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This Mother’s Day-gifts of the best kind

May 5, 2010
Traer Star-Clipper


Jill Pertler

Mother's Day will be different this year.

Oh, I'll be the recipient of the usual. I may get a clay pencil holder or a handprint with a poem about how little fingers don't stay little forever. Perhaps someone will come home carrying a Styrofoam cup filled with dirt and marigold seeds. All of these make welcome gifts.

Of course there will be homemade cards; they're the best kind. Any mother will tell you so.

Some things about Mother's Day this year will be most welcomingly status quo: sticky kisses and maybe (if I'm lucky) breakfast Pop Tarts and lemonade in bed.

The other half of Mother's Day the giving half will be significantly changed.

This will be my first holiday with no mom to hug and no gifts to give.

Almost every mother I know loves giving more than receiving. The trait seems to develop sometime between the first diaper change and baby's first steps. As a result, when it comes to gifts, moms are more comfortable wrapping than unwrapping.

My mom was no exception. She showered us with gifts of the most obvious kind. Our house at Christmas? Overwhelming doesn't even begin to describe the scene. But, there are gifts more important than the ones decked out in Santa paper sitting under a decorated tree. My mom delivered them all year long.

She was one of the most talented and creative people I've ever known and she loved sharing her creativity with others. When I was a little girl, I believed she could do anything. As an adult, I was convinced of it.

From recovering furniture, wallpapering the bathroom and sewing all our clothes, my mom created something from nothing at first out of necessity; later because that was how she did things.

She possessed a mastery with yarn, making intricate doilies and knitting sweaters complete with our names monogrammed into the cloth.

No one is born knowing how to create a doily. Crochet is something you have to learn stitch by painstaking stitch. Many people never understand this concept. They say things like, "No one taught me how to sew," or "I never learned to knit."

My mom's vocabulary contained none of these phrases. Her can-do attitude taught me lessons just as important as her instructions about loading yarn onto a knitting needle.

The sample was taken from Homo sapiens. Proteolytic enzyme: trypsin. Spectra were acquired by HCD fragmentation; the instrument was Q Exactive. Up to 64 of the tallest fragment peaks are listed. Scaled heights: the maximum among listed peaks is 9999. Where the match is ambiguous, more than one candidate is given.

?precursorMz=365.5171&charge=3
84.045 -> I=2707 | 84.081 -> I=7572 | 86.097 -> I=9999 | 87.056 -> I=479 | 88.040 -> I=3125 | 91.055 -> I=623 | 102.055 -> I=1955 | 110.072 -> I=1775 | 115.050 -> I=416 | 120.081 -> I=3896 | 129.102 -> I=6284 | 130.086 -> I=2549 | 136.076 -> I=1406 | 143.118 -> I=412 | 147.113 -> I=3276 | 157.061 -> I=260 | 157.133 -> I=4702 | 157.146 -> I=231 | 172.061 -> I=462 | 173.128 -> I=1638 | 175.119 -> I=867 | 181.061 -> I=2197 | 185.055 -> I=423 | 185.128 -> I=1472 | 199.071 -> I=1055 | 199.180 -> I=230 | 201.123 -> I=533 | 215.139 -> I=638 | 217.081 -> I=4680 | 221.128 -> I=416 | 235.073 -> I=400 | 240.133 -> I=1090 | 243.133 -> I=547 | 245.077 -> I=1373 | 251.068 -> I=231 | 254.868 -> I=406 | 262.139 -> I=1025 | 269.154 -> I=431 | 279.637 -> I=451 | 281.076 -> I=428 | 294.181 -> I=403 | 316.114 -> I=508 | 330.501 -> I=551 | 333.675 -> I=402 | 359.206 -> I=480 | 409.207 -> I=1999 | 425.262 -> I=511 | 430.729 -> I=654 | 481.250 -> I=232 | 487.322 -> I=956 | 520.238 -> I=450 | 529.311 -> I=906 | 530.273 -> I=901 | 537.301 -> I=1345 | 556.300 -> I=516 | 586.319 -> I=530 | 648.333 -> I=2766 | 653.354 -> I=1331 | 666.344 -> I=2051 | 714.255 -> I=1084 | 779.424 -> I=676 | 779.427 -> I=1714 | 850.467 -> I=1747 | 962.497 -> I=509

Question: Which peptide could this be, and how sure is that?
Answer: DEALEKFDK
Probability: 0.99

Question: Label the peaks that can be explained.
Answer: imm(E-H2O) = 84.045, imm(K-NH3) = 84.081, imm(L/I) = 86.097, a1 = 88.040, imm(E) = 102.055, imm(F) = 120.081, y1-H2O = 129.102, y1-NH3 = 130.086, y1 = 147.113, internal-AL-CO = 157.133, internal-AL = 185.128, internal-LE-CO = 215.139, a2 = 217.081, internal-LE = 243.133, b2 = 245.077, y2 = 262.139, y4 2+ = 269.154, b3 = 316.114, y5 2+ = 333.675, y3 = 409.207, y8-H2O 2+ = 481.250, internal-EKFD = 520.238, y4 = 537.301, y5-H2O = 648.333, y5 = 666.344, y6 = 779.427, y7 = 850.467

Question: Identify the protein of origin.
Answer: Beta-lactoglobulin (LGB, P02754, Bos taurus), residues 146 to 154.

As Alzheimer's disease tightened its grip, she tackled simpler projects. In her final days, my mom's gifts came in the form of some of the most valuable lessons yet.

Toward the end, she only knit small square washcloths. The corners on the little cloths grew rounder and less square. The once-straight sides weren't so straight anymore. Sometimes, she thought she'd made a mistake and she'd unravel the whole piece and start over. Even though her handiwork was clearly growing more difficult, my mom kept going. Quitting was not an option.

While the shape of her washcloths became more irregular, the pride my mom took in them remained intact. Whenever I visited, one of the first things she'd do is show me her latest work. The newest additions may not have been completely square, but they were neatly pressed and stacked on her bed piles and piles of washcloths.

She'd display her collection and make a declaration, "You can pick (she'd pause here) two!"

I'd agonize over the choice. How can you pick two from a treasure of dozens? Usually, she'd let me out with at least three. Generosity another lesson in my mom's curriculum.

I like to think she taught us well. When she passed away, we wondered what to do with all those washcloths. We thought of the funeral, and the friends and family who would see them for the treasures they were; we remembered how much my mom loved giving gifts. Nearly 100 washcloths were distributed that day. I hope everyone who took one is washing dishes with it this Mother's Day. Those precious cloths were made to be used. I'm sure my mom would attest to that.

Practicality there's another gift to add to the list.

Thanks, mom. Miss you.

Jill Pertler is a syndicated columnist and award winning freelance writer working with graphic designer Nikki Willgohs to provide writing and design and other marketing services to businesses and individuals. You can check out their Web site at or e-mail Jill at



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